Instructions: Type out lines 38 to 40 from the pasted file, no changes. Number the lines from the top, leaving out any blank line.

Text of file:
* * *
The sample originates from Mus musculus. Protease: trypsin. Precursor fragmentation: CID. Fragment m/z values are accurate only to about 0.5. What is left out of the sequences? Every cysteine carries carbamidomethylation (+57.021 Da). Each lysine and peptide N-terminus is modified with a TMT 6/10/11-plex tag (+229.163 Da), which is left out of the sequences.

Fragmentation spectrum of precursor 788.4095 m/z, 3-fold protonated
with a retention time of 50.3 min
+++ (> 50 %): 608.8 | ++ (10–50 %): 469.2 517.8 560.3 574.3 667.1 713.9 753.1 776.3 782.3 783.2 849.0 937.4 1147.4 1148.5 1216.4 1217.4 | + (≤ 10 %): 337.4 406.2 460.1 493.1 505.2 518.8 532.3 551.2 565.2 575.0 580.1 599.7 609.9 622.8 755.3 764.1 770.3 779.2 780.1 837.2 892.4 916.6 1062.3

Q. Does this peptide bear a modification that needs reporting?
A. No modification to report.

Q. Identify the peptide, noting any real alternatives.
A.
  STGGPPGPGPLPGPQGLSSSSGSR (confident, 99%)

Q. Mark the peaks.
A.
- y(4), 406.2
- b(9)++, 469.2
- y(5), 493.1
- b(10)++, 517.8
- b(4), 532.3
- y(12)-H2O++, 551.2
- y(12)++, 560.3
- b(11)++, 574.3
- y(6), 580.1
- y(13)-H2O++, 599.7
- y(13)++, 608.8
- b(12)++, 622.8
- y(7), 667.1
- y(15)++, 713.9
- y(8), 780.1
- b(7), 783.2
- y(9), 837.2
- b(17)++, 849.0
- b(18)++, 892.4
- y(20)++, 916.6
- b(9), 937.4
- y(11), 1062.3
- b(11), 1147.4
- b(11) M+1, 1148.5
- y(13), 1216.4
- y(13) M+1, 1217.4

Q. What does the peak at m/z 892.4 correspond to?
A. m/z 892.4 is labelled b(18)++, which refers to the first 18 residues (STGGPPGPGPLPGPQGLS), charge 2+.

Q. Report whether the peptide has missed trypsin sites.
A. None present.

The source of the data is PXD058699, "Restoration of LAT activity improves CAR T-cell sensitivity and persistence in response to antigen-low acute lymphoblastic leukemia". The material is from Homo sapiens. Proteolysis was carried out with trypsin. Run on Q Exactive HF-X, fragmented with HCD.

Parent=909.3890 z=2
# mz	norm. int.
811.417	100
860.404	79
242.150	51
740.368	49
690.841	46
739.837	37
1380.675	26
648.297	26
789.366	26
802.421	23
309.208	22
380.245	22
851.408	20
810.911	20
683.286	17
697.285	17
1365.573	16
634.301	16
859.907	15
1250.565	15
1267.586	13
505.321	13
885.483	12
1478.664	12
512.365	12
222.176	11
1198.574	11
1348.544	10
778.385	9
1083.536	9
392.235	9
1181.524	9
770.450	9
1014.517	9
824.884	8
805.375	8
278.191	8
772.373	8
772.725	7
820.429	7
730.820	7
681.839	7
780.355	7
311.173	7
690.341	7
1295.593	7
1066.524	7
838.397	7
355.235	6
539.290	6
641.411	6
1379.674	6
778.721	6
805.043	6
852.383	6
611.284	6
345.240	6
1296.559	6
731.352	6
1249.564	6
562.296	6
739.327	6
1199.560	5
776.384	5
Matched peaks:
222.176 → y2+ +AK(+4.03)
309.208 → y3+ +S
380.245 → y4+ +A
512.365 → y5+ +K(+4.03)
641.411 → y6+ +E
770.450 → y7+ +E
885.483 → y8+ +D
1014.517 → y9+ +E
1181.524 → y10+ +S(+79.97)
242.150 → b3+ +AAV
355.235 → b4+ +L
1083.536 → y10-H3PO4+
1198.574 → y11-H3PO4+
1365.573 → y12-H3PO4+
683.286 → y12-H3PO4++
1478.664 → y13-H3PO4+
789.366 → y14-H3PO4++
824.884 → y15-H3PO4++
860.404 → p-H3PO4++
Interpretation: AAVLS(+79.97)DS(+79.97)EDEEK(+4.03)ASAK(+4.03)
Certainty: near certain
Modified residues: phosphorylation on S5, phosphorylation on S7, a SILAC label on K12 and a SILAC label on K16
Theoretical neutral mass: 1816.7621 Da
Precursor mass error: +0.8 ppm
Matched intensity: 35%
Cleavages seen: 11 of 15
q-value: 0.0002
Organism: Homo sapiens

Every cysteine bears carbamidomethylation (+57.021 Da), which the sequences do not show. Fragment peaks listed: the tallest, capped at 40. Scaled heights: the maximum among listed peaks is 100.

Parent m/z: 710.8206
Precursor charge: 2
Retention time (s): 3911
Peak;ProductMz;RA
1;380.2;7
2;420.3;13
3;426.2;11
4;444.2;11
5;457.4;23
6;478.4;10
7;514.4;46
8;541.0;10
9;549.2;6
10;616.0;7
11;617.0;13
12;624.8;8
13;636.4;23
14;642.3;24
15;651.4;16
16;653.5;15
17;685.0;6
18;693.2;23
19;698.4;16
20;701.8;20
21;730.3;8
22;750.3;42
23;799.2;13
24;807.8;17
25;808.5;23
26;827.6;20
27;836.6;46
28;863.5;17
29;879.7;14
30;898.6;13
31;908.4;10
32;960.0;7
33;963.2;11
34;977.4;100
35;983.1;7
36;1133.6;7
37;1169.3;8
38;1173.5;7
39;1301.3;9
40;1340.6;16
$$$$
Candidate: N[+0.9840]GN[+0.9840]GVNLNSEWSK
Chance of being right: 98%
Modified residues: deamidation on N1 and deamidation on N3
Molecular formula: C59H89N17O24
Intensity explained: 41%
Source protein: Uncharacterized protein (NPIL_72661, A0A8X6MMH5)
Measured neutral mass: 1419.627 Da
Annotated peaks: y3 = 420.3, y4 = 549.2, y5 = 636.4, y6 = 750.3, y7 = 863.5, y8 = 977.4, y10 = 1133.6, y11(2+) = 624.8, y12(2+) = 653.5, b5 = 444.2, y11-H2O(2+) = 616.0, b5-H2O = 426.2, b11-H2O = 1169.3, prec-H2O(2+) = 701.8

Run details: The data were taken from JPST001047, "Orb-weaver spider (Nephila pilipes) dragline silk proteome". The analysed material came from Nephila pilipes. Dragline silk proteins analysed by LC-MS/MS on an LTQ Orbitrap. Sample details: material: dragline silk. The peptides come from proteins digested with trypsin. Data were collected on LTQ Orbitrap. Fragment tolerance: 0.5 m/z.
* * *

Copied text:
Q. What does the peak at m/z 892.4 correspond to?
A. m/z 892.4 is labelled b(18)++, which refers to the first 18 residues (STGGPPGPGPLPGPQGLS), charge 2+.

Q. Report whether the peptide has missed trypsin sites.